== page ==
locks and dam mechanism is meant to aid the commercial navigation system by
reducing the shift delays through this busy stretch of river. Its
completion date was once slated for 2006. It is now 2013,seven years
later, and the project remains unfinished and the price tag has soared.
The projected costs are now $3 billion. URS Corp is the contractor on this
Army Corps of Engineers project.

So, the project is now -- if you`re keeping track of this -- costing
four time as much as originally slated, and is behind schedule seven years
and counting. And yet, there it is, in the legislative language of last
night`s deal after a government shutdown ostensibly about government waste
and the debt and deficit. And so the Senate Conservative Fund, by calling
it the `Kentucky Kickback,` immediately fingered the culprit, Mitch
McConnell -- that dastardly (bear) in the establishment, the very senator
the Senate Conservative Fund is trying to knock off the primary challenge
to his right. And pinning it on McConnell was not a ridiculous assumption.

Here`s Mitch McConnell in 2009 visiting the Olmsted Locks and Dam
project. McConnell has a secure earmark for the project for hundreds of
millions of dollars up to 2009.

(BEGIN VIDEOTAPE)

MITCH MCCONNELL, SENIOR UNITED STATES SENATOR FROM KENTUCKY,
REPUBLICAN FROM VIDEOCLIP: Our goal would be to try to meet the annual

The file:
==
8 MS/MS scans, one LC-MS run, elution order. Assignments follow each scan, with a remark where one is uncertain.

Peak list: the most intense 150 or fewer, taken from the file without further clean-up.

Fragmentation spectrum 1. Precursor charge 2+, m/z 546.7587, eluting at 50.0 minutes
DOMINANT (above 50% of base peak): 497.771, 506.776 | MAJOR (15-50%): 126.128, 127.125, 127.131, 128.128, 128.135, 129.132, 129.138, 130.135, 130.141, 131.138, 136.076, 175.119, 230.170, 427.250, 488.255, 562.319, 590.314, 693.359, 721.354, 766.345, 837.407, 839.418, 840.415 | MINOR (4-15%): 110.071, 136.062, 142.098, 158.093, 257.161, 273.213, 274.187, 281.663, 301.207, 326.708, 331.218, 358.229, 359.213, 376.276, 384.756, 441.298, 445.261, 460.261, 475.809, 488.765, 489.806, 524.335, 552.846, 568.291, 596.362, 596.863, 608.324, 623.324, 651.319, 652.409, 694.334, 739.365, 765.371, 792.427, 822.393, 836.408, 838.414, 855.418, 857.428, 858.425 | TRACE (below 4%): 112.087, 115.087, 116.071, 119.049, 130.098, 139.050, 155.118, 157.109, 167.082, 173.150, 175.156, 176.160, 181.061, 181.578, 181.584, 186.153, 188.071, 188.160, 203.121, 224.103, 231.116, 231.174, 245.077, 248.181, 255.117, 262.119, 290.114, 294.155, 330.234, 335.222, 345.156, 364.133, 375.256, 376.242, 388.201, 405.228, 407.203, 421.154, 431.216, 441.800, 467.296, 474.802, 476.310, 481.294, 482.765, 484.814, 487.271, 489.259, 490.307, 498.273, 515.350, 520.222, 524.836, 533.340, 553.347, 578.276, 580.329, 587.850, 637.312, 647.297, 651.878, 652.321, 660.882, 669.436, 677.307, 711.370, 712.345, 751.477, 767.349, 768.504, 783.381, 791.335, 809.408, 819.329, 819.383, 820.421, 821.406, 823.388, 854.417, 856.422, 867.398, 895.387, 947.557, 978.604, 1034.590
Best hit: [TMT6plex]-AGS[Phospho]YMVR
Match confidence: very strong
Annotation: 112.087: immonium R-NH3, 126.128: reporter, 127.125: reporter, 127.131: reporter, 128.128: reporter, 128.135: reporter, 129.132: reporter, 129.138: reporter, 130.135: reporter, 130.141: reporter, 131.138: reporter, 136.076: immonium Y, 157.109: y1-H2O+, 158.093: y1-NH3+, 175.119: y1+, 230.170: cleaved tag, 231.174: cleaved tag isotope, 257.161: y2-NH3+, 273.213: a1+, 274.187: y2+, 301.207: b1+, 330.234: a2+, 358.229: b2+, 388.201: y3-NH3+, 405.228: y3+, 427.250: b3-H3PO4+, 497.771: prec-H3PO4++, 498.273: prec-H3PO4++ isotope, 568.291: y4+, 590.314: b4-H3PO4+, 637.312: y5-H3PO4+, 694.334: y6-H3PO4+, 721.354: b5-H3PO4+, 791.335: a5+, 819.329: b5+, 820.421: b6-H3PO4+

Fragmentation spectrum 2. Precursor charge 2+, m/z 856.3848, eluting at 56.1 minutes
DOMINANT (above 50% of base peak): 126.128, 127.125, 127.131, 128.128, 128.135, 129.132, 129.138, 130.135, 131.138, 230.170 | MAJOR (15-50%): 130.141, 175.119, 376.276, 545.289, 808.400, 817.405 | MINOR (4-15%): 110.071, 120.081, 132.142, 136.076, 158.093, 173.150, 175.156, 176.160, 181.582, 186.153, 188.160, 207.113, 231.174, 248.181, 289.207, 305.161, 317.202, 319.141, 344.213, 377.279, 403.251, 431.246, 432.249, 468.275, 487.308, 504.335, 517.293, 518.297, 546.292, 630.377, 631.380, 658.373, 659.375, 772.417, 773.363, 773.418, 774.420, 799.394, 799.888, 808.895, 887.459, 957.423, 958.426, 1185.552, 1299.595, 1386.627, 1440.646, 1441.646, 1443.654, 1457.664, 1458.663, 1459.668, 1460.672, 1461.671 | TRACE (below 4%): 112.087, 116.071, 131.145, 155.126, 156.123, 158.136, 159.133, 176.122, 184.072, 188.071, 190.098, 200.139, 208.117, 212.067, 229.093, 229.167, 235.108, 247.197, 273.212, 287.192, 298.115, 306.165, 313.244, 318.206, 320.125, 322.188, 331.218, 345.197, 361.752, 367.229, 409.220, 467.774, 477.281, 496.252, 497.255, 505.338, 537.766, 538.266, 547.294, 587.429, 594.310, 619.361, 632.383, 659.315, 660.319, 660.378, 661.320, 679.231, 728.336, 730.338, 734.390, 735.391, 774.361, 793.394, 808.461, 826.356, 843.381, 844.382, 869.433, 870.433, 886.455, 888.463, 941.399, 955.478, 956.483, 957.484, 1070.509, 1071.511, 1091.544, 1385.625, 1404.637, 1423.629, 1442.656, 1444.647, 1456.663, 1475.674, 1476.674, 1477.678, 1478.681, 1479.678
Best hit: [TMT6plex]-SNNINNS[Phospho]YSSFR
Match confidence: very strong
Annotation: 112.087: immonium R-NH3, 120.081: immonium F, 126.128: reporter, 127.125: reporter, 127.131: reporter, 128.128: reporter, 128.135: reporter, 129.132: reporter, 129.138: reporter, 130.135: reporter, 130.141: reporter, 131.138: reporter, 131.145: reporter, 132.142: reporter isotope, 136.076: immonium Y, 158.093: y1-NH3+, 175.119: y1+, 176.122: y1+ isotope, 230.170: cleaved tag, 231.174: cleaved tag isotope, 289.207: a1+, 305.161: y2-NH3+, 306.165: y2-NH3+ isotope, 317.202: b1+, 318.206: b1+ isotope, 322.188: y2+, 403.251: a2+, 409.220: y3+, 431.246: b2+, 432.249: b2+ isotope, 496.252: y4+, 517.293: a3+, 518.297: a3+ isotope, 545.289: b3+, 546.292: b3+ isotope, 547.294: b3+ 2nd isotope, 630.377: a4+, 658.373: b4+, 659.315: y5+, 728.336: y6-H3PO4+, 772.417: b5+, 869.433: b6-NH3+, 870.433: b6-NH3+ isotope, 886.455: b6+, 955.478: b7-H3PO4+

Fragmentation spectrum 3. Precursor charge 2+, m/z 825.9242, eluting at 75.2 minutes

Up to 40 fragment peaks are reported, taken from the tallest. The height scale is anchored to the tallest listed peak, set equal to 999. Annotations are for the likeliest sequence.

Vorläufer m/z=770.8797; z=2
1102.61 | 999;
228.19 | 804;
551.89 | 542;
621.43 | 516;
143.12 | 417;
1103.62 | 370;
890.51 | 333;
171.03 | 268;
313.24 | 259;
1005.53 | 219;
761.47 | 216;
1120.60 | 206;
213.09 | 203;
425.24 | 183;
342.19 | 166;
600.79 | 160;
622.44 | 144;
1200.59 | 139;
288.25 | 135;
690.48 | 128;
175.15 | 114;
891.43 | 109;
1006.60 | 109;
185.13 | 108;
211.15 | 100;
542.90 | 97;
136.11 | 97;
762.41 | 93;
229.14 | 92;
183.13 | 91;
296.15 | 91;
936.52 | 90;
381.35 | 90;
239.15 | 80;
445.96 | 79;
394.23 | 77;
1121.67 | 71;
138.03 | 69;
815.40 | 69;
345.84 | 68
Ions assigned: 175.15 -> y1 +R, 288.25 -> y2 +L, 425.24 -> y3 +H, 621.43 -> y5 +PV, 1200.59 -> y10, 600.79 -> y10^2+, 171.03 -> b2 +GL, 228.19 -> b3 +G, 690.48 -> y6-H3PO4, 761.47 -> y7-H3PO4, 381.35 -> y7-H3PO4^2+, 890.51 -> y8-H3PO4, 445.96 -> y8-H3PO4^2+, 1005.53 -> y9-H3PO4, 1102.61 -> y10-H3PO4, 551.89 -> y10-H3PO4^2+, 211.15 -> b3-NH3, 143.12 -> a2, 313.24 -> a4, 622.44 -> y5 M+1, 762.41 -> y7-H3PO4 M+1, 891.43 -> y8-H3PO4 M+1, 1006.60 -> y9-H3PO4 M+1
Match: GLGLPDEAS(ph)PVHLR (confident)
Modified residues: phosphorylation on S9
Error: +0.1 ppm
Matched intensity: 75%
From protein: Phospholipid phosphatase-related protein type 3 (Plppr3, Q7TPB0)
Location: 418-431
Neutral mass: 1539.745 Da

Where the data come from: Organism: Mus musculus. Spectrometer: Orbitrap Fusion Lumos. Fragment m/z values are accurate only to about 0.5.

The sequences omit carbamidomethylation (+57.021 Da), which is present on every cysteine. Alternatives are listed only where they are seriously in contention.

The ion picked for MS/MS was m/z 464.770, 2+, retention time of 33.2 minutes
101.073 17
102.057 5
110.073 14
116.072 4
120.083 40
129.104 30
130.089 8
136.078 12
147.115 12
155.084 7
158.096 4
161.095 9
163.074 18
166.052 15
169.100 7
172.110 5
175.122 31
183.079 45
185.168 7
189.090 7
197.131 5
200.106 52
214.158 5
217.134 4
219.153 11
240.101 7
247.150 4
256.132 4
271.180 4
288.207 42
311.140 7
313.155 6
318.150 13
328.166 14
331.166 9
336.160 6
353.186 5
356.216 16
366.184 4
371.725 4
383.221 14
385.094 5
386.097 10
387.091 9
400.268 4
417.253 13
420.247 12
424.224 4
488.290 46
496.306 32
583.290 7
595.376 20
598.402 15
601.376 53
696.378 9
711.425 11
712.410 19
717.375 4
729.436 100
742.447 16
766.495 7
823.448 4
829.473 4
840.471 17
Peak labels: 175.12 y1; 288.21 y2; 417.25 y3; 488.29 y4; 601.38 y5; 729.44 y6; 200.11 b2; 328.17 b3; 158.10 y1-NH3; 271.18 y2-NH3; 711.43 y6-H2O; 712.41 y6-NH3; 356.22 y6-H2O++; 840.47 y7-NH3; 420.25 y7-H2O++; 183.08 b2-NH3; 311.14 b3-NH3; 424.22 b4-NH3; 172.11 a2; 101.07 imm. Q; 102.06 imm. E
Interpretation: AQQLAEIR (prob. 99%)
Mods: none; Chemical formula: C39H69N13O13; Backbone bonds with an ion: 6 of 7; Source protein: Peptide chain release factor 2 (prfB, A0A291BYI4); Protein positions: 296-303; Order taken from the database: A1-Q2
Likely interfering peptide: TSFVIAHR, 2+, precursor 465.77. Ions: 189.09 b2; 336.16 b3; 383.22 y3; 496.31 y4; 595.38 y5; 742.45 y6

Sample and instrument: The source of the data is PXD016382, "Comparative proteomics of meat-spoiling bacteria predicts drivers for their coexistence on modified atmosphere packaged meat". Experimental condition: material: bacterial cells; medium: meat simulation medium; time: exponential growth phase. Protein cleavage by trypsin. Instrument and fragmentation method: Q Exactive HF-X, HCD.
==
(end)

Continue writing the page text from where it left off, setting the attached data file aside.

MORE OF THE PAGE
challenges to keep this project as close to on schedule as possible, which
in the end will allow it to be finished sooner and cheaper.

UNIDENTIFIED FEMALE: We don`t really need these and that`s because
everything at the Olmsted Locks and Dams is on a grand scale. From the
floating walls to the construction equipment to the cause.

HAYES: Then, Republicans started getting squirmy about earmarks.
Here`s McConnell in 2010.

MCCONNELL: And what I`ve concluded is that on the issue of
Congressional earmarks as the leader of my party in the Senate, I have to
lead first by example. Nearly every day that the Senate`s been in session
for the past two years, I`ve come down to this very spot and said that
Democrats were ignoring the wishes of the American people. When it comes
to earmarks, I won`t be guilty of the same thing. That`s why I`m
announcing I will join the Republican leadership in the House in support of
a moratorium on earmarks in the 112th Congress.

(END VIDEOTAPE)

HAYES: So, has McConnell violated his pledge to lead by example? Did